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Steelers offense new, or is this just mind games?


The Steelers claim to have a new offensive strategy, but Jaguars cornerback Fernando Bryant is still expecting Jerome Bettis to carry the football.

"There will be some more things that we've kind of held back; not just particularly for this game, but for the first few games we feel will be an advantage to us," new Steelers offensive coordinator Mike Mularkey told Pittsburgh reporters Tuesday.

The Steelers are thought to have armed themselves with an offensive strategy similar to that of the New York Giants, who use multiple formations and shifting in an attempt to get the defense out of position. Are the Steelers really resorting to trickery?

"It's the same philosophy the Giants have," Bryant said. "They make you over-check and get you out of position. Jerome still has to touch the ball 30 times. You can't try to check every time they move. It slows you down."

In their new strategy, the Steelers may, for example, align the tight end in the backfield, then shift him up to the line of scrimmage. The idea is to catch the defense in a two-back technique.

"If the linebacker is on the wrong side, now you got 'The Bus' going downhill on the cornerback, and that could really be a problem," Bryant said with a smile.

Of course, Bryant would be that "cornerback," who at 5-10, 178 pounds and coming off a right shoulder separation, doesn't want to spend all of this Sunday afternoon taking the 255-pound Bettis head on.

Bettis is the constant in the Steelers offense. They can shift all they want, into any formation they want, but the ball eventually has to be put into Bettis' hands. It's Steelers football. It's how they play; some would say the only way they know how to play.

"You want new stuff?" Steelers head coach Bill Cowher asked reporters, chuckling. "I do, too, as long as the new stuff works. I don't know. Every time I hear Mike say that, I say, why are you saying that? We're going to do what we do."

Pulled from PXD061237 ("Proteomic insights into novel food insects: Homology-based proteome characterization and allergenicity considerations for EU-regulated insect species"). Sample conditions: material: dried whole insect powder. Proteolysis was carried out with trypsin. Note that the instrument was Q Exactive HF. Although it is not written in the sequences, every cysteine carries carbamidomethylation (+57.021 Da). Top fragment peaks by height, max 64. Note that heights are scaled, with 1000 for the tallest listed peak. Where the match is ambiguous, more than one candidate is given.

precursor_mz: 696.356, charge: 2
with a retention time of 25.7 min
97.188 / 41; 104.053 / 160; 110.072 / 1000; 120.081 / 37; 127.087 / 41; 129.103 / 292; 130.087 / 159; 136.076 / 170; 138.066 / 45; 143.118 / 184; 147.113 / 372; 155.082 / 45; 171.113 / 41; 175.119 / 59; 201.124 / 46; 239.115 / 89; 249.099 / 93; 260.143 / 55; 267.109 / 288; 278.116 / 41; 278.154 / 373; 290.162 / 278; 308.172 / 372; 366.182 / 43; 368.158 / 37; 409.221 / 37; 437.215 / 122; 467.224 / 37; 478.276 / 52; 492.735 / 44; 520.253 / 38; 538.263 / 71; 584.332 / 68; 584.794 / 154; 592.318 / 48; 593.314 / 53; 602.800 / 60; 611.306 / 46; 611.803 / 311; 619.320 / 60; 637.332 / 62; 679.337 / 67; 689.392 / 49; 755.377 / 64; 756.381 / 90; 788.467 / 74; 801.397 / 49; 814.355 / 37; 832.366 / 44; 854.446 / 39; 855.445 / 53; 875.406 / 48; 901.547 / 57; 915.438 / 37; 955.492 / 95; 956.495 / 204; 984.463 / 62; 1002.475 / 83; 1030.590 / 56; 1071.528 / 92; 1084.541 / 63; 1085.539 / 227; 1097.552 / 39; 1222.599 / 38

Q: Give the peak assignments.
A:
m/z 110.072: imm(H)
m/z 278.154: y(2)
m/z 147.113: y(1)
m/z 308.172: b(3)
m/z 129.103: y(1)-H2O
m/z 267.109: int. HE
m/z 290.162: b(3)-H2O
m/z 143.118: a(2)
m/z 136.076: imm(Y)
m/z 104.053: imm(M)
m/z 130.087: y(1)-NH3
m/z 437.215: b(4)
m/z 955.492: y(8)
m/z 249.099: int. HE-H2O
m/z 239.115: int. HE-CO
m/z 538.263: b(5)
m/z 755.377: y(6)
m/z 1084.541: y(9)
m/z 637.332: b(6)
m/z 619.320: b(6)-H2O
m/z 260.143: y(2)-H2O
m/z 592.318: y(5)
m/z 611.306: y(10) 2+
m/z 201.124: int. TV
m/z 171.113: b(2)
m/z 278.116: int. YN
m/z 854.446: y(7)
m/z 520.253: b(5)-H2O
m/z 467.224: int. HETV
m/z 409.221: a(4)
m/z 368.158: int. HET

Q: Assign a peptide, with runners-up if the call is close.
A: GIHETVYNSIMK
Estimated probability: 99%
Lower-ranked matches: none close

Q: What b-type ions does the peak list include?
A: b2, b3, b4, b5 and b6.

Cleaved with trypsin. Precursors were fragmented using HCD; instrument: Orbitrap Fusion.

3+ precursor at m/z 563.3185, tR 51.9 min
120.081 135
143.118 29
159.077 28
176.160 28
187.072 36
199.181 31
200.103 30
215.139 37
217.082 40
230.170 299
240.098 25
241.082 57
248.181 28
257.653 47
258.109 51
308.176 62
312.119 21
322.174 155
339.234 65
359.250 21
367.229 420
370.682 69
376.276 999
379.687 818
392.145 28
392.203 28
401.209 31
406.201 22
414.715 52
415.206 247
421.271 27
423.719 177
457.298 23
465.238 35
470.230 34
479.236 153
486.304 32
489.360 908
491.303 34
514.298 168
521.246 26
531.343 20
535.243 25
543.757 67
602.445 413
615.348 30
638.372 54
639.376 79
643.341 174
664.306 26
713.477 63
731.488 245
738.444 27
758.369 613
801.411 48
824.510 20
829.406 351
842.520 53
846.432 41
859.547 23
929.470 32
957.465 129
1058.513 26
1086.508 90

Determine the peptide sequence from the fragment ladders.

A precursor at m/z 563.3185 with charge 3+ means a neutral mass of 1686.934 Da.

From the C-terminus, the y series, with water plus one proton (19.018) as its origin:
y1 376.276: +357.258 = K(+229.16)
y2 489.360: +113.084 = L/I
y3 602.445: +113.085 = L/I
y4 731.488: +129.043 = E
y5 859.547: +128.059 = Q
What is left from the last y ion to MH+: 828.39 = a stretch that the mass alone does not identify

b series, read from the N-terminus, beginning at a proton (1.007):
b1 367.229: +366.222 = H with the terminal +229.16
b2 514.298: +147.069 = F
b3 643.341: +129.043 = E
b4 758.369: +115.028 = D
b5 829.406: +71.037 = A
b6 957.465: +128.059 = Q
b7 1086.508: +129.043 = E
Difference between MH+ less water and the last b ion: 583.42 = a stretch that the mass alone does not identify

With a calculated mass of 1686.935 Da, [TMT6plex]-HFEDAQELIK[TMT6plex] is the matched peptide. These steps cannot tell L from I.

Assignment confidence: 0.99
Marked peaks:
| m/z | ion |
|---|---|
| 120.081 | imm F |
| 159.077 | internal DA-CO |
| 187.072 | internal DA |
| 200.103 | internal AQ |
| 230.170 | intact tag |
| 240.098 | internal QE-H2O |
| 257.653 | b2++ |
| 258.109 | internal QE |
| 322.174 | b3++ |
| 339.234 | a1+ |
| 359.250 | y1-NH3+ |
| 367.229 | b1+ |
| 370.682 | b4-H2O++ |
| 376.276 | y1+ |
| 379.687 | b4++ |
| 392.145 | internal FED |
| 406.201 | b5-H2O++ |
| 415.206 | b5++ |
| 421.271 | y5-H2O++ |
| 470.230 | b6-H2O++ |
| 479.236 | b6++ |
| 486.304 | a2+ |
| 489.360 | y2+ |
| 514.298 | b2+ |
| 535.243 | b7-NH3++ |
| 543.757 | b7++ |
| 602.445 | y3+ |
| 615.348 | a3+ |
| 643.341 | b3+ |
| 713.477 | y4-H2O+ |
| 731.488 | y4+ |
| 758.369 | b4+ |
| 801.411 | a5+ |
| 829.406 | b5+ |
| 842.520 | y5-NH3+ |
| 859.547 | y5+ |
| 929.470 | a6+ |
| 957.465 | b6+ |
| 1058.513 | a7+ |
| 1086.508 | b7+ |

So, what is all of this talk about "new stuff?" The Steelers also claim to be in the process of re-tooling their defense from a 3-4 to a 4-3. Is this all for real? Or is this an effort at gamesmanship?

"They haven't shown it in the preseason. Until game day, we won't know what they'll do," Jaguars middle linebacker Hardy Nickerson said.

Ainsley Battles is in the unenviable position of having been made the centerpiece of this great Steelers mystery. Battles was claimed by the Jaguars off waivers from the Steelers this past Sunday. Coach Tom Coughlin even admitted, "Now that we have him here, we'll ask him some questions."

"There's really nothing different," Battles said of the Steelers' new offensive strategy. "It's probably just the way they're getting to their plays. It might just be mind games. It might be trying to get people to prepare for a lot. Sunday, we'll see."

Battles isn't seeking a career in espionage or counter-surveillance. He just wants to play football. The Steelers said he couldn't do that in Pittsburgh.

"It's a tough position. I did go to the enemy's side, but it was Pittsburgh who released me. Whoever wants me, I'm going to give them everything I have mentally and physically. It's no animosity or hard feelings. It's just business," Battles said.

Mind games? The Steelers sure have spent a lot of time this week talking about a new offense they spent a preseason hiding.

"Man, you didn't see it all yet. We've got a lot of stuff in that we haven't used this preseason; a lot of movement," fullback Jon Witman said.

"What we really kept undercovers was misdirection. Usually, you break the huddle, go to the line and we might have one little basic move and run the play. Now, we'll break the huddle and the defense will have to move with us. There will be more motion," left offensive tackle Wayne Gandy said.

Mularkey, a former Steelers tight end, broke into coaching under Sam Wyche of "muddle huddle" fame. The Steelers even experimented with a no-huddle offense in their final preseason game.

"Don't let the buildup become such that it's going to be too dramatic. I don't want you to get let down and say, there was nothing new there," Cowher told reporters.

"I just want to get a 'W.' Whatever it takes to get a 'W' down there; make some third downs, move the sticks, keep their offense off the field and don't turn the football over. That may sound like old stuff, but that's good stuff. I'll take that over anything that's new and innovative that doesn't work," he added.

"They spent the preseason doing some different things. They definitely spent a lot of time working on their passing game. They're a good football team; a relatively deep team," Coughlin said of the Steelers.

Vic Ketchman is the Senior Editor of Jaguars Inside Report, the official team newspaper of the Jacksonville Jaguars. One-year subscriptions may be purchased by calling 1-888-846-5247.*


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